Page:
SANDBRIDGE – If you attend almost any event here and in surrounding communities, you’ll probably see Cindy Graf standing somewhere in the crowd with her camera poised for the shot. That’s just what she does.
It is this presence that earned her the Council of Civic Organizations’ 2014-15 Volunteer of the Year award.
No one was more surprised than the honoree herself.
“Volunteering has made a difference in my life,” Graf, 57, said. “When you realize that’s true, you want to continue to do it.”
Graf is a constant, busy presence in the community. She has served as editor of the Sandbridge Beach Civic League Newsletter for the last six years. She helps with lifeguard camps in the summer and the Sandbridge Christmas Tour of Homes in the winter. Her trademark is attending functions, taking pictures and recording local history.
Jane Stilley, co-editor of the civic league’s newsletter, said working with Graf is a dream because she is an accomplished artist and a talented photographer.
“The more I get to know her, the more I like her,” Stilley said. “She is the ultimate volunteer.”
Graf is the only daughter in a family of four brothers. Her mom, Pat Yakscoe, told her she could do anything she wanted.
So she did.
“I went into volunteering like Pollyanna,” remembered Graf. “I thought there was nothing I couldn’t do. That’s a good way to do anything because, if you realize all the road blocks, you’ll never do anything.”
Graf wanted to honor her mother and best friend who died in 1999 of cancer by raising money to find a cure. In 2005, A Dolphin’s Promise, an organization dedicated to bringing hope and taking away the pain of the disease, was born.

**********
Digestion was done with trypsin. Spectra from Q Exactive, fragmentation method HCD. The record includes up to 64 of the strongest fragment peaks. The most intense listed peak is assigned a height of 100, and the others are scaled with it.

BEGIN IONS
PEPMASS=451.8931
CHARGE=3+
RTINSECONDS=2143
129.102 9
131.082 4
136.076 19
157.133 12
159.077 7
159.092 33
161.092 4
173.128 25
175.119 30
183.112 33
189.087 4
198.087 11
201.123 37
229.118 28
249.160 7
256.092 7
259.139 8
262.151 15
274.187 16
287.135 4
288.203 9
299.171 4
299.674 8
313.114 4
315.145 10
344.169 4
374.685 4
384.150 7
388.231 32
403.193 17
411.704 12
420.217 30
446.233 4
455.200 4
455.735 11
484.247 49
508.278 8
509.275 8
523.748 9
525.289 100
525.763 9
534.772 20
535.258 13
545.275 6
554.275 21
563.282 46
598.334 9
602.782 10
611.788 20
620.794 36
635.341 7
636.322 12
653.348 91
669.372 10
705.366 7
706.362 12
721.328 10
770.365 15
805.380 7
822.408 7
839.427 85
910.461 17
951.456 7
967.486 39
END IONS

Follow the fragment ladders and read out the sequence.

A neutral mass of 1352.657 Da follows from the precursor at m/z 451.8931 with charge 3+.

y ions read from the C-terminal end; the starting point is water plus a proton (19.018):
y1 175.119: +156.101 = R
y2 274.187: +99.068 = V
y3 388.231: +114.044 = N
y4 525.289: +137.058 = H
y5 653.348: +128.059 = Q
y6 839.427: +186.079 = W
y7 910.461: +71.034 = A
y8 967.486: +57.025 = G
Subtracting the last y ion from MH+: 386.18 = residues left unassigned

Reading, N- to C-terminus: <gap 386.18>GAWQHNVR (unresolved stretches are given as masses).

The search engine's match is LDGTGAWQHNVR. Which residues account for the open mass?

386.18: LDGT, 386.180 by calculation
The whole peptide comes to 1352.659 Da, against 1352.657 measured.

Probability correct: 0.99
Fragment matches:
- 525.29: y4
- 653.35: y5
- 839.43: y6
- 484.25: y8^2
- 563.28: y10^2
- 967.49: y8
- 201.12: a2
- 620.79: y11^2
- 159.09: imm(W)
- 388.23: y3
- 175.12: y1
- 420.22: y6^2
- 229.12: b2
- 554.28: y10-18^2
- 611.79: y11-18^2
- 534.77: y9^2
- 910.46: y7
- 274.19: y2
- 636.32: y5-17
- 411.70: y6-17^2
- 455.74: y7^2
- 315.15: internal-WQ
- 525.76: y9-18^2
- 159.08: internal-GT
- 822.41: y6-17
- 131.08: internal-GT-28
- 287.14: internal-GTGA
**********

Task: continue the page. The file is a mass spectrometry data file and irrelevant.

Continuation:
Graf chose the dolphin because she remembered her mother visiting from Pennsylvania, paddling out into the ocean with her and watching dolphins play around them.
Graf had experience working on the mermaid project in Norfolk and the Winged Horse Project in North Carolina.
She decided to move forward with the dolphins. She knew the other programs had high administration costs and wanted to avoid that. She wanted all the money raised from the sale of dolphins to go for cancer research. Therefore, the organization is run by volunteers.
The only paid persons are the artists.
Graf managed to get half the costs of making the dolphin mold donated from the manufacturer. Jean Siebert from Siebert Realty donated start up costs.
Finally she went to the late Meyera Oberndorf, then the city’s mayor and a cancer survivor. Oberndorf thought the idea was perfect.
Everywhere Graf went, people had similar stories about cancer and jumped at the chance to give back.
Graf became the person who could tell them how to do it. The organization has raised nearly a half million dollars for cancer research.
“Early on I learned whatever I gave, I got back tenfold,” Graf said, smiling. “Rewards come in unexpected ways.”
Graf said people who want to volunteer should look at their own lives to see what need they could fill.
“Couldn’t you share your talents and make someone else’s world a little better?” she asked. “Don’t keep your talents to yourself.”
Graf is getting ready to move to Guam for two years with her Navy husband, and she sees all kinds of opportunities to volunteer in her new home.
She’ll leave her footprint wherever she goes.
Joan Davis, president of the Sandbridge Beach Civic League, has worked with Graf as a member of the league board of directors and as a rescue squad booster.
She said Graf’s civic involvement has make Sandbridge a better community.
“Cindy Graf is an outstanding asset to the Sandbridge community,” Davis said.
As for Graf, she never sees a day when she is not volunteering.
“I’ll be in an old folks home running the crafts room,” she said.